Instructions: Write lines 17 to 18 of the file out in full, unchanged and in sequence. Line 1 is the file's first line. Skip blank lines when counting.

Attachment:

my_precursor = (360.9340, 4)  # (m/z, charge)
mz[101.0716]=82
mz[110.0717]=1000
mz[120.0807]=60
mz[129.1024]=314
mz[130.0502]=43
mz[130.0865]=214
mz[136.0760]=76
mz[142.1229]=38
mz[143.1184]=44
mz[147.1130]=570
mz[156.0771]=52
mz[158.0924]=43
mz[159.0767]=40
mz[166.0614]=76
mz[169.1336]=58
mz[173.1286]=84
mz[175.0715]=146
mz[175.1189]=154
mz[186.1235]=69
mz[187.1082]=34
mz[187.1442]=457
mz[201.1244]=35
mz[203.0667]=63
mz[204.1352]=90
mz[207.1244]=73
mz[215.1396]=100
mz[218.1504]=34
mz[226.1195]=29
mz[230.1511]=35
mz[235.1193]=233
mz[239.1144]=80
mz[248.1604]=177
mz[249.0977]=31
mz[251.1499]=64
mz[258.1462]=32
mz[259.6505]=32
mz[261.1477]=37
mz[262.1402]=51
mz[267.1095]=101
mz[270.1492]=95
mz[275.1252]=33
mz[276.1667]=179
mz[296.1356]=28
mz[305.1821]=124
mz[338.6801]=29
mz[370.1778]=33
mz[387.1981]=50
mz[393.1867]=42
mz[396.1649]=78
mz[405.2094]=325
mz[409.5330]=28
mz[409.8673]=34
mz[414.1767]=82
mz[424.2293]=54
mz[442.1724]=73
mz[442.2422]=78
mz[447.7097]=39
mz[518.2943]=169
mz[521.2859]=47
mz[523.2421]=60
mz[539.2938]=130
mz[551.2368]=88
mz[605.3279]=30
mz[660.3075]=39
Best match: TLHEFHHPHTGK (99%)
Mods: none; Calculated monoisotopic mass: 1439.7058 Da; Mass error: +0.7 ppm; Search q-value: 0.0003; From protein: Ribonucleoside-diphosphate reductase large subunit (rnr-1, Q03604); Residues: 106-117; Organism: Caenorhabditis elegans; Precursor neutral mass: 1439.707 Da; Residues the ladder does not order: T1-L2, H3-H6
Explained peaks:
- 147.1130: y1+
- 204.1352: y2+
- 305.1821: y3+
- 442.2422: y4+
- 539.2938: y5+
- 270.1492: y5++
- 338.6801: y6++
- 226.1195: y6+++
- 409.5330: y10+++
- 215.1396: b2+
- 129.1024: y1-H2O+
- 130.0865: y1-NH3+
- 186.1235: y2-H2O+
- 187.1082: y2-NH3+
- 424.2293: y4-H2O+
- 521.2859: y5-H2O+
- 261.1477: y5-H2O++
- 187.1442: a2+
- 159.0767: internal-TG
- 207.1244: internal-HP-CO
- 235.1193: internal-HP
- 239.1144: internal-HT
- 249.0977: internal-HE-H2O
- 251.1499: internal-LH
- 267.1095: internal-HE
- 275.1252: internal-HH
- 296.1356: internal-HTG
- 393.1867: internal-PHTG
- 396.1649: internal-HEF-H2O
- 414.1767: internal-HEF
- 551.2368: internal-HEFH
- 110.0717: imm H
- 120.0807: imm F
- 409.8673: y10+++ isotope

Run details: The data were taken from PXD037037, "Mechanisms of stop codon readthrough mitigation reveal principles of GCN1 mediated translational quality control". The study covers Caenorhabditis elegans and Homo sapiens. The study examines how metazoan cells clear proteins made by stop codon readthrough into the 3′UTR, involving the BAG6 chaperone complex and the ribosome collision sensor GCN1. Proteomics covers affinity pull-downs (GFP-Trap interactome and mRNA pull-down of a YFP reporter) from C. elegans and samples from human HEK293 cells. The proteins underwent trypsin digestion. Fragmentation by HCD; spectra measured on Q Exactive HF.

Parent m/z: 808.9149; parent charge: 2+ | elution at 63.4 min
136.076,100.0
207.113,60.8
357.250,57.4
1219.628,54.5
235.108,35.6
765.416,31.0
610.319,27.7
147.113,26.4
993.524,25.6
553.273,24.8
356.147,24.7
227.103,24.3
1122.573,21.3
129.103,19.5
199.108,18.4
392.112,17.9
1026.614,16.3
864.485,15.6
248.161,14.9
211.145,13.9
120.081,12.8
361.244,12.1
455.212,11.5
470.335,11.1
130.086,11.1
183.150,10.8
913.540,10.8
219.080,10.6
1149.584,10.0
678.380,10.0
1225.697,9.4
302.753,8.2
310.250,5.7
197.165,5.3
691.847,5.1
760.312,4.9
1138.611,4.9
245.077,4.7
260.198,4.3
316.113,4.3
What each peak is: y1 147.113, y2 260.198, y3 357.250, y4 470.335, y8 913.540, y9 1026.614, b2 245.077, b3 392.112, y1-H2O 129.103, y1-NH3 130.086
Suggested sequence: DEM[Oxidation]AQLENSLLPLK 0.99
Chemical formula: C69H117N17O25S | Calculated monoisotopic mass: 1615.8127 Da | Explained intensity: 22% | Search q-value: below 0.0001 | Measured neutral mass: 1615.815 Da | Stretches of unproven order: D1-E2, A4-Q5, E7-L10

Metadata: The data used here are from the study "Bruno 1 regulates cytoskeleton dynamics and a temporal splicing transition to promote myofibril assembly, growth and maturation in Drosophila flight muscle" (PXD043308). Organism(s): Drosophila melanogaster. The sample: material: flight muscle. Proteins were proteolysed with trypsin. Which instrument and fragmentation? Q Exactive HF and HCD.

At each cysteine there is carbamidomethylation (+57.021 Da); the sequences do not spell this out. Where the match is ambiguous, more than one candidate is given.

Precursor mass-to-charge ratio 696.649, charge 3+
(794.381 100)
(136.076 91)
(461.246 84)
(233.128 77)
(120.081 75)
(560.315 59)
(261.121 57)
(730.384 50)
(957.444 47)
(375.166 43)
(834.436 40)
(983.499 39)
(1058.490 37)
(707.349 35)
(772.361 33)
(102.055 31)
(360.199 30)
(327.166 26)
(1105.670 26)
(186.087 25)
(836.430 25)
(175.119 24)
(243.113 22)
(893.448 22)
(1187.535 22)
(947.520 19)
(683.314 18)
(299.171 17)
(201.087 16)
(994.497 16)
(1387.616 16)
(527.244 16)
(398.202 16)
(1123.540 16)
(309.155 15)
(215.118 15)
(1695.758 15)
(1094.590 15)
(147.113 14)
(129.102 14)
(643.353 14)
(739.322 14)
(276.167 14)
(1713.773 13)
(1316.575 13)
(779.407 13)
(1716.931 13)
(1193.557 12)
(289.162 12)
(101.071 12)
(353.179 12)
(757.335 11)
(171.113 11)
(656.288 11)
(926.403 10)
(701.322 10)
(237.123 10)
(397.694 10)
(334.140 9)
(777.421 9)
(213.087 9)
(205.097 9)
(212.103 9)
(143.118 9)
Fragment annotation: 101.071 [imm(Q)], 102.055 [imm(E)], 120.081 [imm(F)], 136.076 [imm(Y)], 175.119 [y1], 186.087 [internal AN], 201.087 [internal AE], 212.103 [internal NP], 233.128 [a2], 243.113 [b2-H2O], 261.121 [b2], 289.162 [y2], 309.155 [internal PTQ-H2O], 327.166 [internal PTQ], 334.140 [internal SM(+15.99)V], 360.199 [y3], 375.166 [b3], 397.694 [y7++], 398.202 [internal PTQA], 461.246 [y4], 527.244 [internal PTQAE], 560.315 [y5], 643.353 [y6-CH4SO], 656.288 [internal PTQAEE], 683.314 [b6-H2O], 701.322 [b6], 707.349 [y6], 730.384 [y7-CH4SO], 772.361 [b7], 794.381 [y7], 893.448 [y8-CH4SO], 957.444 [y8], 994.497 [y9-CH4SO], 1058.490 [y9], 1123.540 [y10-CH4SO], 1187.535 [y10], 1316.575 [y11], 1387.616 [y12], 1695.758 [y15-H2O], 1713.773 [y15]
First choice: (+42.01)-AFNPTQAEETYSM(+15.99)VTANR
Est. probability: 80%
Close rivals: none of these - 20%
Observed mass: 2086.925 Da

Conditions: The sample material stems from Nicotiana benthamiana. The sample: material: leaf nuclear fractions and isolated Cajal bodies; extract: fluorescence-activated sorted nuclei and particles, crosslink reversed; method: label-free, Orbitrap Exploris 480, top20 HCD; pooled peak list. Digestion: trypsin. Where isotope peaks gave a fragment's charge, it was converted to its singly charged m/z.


mz[173.1286]=84
mz[175.0715]=146